Arson Ruled Out in Latest South Carolina Black Church Fire

GRELLEYVILLE, S.C. (AP) — A fire that destroyed a black church in South Carolina was not the work of an arsonist, a federal law enforcement source said Wednesday.

Preliminary indications are that the fire at the Mount Zion African Methodist Episcopal Church in Greeleyville was not intentionally set and was not arson, the source said. The official spoke on the condition of anonymity because he was not authorized to discuss the case publicly. The fire is still under investigation, the official said.

The blaze was reported about 9 p.m. Tuesday as storms moved through the area. It gutted the church. No one was believed to be inside at the time.

Greeleyville is a town of about 400 people around 50 miles north of Charleston, where a pastor and eight members of a historic black church were fatally shot on June 17 in what authorities are investigating as a hate crime.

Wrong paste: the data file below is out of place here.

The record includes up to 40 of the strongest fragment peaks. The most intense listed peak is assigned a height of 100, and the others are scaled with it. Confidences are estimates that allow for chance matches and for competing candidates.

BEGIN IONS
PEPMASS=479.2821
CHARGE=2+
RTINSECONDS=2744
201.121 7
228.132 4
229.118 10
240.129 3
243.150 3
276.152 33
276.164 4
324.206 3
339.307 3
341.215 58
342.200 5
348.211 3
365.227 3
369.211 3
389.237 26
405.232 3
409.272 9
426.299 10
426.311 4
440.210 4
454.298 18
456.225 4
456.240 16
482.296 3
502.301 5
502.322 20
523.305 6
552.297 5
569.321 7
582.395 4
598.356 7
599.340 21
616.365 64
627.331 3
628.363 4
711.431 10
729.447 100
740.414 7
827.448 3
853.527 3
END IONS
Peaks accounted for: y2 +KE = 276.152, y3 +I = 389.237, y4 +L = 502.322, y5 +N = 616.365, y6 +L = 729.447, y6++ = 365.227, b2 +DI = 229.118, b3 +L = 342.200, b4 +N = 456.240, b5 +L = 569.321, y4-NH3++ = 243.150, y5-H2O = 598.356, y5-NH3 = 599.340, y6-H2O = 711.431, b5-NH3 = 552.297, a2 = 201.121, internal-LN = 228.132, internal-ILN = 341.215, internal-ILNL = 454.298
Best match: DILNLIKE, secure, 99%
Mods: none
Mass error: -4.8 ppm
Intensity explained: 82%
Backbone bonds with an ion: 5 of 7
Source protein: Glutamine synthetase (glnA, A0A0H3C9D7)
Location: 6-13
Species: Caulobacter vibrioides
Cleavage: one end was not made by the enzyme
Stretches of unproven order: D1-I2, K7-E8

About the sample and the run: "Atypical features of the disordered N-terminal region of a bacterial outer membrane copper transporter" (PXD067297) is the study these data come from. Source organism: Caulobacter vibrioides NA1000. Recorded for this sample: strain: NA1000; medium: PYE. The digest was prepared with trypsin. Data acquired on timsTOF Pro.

The same church was burned in 1995. Two members of the Ku Klux Klan pleaded guilty to starting that fire and a second blaze at another predominantly black church.

The fire occurred as federal authorities are investigating a series of fires at black churches in several Southern states. So far, there is no indication the fires are related.

On Wednesday morning, only the brick walls of the church remained. The roof had collapsed, and the long slender windows no longer had glass in them.

The side of the church facing the rural highway had a white cross that appeared charred.

Investigators were walking through the debris, taking pictures and examining the remains of the building.

Yellow crime scene tape kept reporters and nearby residents away from the building.

Six other church fires at predominantly black churches have been reported across the South in just over a week.